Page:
3 reasons why AUD/USD could further fall after Stevens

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RBA Governor Glenn Stevens said that AUD/USD should be closer to 0.75. He also added that the Aussie is quite likely to be lower one year from now. While a rate card isn’t imminent in the RBA’s next decision in February (as Stevens hinted), his words certainly caused a stir.

The immediate reaction was a dip to new low of 0.8215, followed by a bounce to previous levels but it remains on the back foot. The pair is trading around 0.8250 at the time of writing and could continue falling. Here are three reasons why:

  1. US dollar correction may be over: The greenback rallied hard on the superb NFP on Friday and then was sold off quite sharply in the new week. Good news could not help the USD, especially during the New York sessions. But now, this may have changed. The beat in retail sales already has a positive impact on the dollar, and it may be resuming the larger trend.
  2. Session reaction: The Aussie tends to move more during the Asian session, when traders in Sydney, Auckland, Tokyo, Shanghai and other Asian centers are active. His comments during the late European session had an impact, but still not a full one.
  3. Key Chinese data: The upcoming session is not empty in terms of events: China, Australia’s No. 1 trading partner, releases industrial production data for November. This has become an important figure especially after the drop to 6.9% y/y growth in August. Since then it recovered back to higher levels of % in September and 7.7% in October. These are are lower levels than seen beforehand. Another mediocre number (in Chinese terms) could remind us of economic slowdown. Less industrial output for China means less demand for Australian metals, and this could exacerbate the Aussie’s situation.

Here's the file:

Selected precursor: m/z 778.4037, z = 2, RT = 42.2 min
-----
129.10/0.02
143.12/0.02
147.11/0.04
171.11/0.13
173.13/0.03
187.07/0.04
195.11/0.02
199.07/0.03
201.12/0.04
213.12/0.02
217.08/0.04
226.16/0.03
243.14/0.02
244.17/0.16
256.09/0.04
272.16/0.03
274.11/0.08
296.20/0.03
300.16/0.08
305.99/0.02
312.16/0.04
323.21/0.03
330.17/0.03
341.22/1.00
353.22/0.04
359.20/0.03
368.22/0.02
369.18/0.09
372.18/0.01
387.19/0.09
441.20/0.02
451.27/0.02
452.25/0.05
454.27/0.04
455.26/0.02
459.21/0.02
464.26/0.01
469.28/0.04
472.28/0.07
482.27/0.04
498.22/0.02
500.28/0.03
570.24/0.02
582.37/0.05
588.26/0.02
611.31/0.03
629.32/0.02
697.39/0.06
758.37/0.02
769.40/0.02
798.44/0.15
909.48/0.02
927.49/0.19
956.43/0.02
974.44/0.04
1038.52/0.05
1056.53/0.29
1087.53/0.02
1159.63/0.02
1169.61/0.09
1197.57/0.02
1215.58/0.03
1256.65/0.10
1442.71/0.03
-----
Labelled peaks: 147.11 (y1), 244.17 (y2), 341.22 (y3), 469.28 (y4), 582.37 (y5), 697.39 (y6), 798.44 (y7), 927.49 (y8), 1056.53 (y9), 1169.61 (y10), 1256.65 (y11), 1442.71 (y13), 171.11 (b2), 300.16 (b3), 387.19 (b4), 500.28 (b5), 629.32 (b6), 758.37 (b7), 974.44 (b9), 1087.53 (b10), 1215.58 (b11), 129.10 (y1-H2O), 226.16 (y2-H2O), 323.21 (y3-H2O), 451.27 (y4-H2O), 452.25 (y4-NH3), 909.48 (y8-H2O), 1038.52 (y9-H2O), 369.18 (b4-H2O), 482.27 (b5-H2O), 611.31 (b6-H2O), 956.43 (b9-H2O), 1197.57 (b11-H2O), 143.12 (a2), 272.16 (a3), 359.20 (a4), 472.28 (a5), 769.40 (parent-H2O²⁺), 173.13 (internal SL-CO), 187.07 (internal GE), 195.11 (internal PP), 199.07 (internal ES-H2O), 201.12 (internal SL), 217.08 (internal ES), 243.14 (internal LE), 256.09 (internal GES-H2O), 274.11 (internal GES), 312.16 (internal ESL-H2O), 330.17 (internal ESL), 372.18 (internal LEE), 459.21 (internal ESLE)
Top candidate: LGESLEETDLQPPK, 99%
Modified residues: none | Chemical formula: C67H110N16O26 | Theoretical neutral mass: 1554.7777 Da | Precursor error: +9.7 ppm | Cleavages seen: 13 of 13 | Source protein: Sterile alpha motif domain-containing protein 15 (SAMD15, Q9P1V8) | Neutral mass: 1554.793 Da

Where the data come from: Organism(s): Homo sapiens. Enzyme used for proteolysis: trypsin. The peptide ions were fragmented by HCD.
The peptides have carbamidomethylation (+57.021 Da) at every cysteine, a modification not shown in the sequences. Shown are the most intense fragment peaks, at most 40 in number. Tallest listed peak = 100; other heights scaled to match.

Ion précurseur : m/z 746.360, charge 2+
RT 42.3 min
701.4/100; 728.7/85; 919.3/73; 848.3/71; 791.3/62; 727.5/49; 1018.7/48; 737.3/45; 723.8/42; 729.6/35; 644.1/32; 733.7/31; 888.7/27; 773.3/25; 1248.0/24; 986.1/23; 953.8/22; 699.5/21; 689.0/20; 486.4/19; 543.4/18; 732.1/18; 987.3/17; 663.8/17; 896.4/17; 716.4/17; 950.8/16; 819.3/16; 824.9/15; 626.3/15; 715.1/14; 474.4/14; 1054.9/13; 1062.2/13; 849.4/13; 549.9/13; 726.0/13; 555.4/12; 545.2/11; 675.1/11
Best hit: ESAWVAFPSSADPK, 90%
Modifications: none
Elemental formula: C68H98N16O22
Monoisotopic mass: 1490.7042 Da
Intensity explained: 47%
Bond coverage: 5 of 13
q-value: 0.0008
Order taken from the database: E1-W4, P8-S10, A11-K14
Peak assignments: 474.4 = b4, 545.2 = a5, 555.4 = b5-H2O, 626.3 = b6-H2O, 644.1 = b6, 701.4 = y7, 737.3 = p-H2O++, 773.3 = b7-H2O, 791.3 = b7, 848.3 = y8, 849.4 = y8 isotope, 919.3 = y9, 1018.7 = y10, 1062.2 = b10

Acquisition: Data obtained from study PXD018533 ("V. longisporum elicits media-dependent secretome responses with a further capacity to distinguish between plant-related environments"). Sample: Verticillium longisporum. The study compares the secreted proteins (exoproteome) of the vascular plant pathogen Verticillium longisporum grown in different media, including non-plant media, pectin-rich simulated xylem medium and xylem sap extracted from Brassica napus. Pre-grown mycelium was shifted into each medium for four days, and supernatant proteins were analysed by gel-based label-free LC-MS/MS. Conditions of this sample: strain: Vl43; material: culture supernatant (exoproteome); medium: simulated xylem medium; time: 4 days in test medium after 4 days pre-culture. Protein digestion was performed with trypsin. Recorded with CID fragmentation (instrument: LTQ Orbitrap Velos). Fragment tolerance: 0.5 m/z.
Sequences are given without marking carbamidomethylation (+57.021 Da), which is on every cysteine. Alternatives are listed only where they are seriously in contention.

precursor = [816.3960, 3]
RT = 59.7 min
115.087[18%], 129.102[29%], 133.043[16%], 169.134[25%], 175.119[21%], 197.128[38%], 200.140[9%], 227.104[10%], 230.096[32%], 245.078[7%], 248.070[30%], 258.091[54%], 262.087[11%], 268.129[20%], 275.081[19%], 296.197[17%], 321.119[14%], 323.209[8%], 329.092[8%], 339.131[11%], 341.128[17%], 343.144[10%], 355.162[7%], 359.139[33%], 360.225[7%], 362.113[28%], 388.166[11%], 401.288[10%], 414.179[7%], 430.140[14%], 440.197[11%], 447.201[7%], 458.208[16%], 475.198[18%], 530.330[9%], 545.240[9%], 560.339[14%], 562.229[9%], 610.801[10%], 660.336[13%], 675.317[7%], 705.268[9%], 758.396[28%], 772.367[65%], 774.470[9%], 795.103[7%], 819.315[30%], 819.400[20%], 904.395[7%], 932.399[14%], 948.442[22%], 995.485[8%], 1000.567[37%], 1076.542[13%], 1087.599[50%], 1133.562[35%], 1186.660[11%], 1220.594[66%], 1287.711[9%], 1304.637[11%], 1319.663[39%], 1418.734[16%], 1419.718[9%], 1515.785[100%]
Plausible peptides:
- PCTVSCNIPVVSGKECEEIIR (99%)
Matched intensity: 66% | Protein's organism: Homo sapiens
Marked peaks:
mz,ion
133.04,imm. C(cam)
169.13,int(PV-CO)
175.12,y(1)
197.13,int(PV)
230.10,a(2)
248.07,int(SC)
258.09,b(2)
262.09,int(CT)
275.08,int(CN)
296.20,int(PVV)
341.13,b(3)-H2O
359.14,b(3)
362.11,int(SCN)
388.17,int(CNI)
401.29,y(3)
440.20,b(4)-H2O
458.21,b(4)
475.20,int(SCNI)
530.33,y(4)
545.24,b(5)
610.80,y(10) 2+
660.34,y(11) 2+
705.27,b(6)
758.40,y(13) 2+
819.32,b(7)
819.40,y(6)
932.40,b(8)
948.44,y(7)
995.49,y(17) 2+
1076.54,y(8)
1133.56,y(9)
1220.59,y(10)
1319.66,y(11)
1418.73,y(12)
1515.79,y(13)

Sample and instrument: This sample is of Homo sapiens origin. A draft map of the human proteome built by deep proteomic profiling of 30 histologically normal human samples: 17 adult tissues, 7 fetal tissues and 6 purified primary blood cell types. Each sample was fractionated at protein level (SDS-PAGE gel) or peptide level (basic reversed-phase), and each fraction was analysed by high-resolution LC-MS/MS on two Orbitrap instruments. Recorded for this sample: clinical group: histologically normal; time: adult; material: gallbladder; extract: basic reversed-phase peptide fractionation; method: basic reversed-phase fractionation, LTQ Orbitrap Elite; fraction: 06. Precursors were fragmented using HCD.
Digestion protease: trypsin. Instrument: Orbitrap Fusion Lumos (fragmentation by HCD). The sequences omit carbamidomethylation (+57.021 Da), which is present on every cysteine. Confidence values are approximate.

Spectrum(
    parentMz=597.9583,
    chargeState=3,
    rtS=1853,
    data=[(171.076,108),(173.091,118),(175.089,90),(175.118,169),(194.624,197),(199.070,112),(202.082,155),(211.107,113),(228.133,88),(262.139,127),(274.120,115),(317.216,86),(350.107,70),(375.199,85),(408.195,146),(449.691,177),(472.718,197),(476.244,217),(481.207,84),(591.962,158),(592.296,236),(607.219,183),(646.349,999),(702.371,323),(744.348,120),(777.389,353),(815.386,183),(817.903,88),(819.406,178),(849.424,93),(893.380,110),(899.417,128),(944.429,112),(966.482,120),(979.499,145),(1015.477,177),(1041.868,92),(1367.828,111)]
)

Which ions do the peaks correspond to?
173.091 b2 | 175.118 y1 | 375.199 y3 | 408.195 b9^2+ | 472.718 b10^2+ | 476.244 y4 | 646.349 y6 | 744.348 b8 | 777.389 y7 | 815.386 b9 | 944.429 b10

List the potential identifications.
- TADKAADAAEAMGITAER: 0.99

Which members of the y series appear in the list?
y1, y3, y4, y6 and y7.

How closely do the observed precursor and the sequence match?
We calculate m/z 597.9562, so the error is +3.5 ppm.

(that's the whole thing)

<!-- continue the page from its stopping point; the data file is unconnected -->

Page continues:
The all-important support level of 0.8066 is already not that far away. Could the Aussie continue towards this figure?

More: AUD Weakness To Be Front Loaded – Barclays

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About Author

Yohay Elam – Founder, Writer and Editor I have been into forex trading for over 5 years, and I share the experience that I have and the knowledge that I’ve accumulated. After taking a short course about forex. Like many forex traders, I’ve earned the significant share of my knowledge the hard way. Macroeconomics, the impact of news on the ever-moving currency markets and trading psychology have always fascinated me. Before founding Forex Crunch, I’ve worked as a programmer in various hi-tech companies. I have a B. Sc. in Computer Science from Ben Gurion University. Given this background, forex software has a relatively bigger share in the posts.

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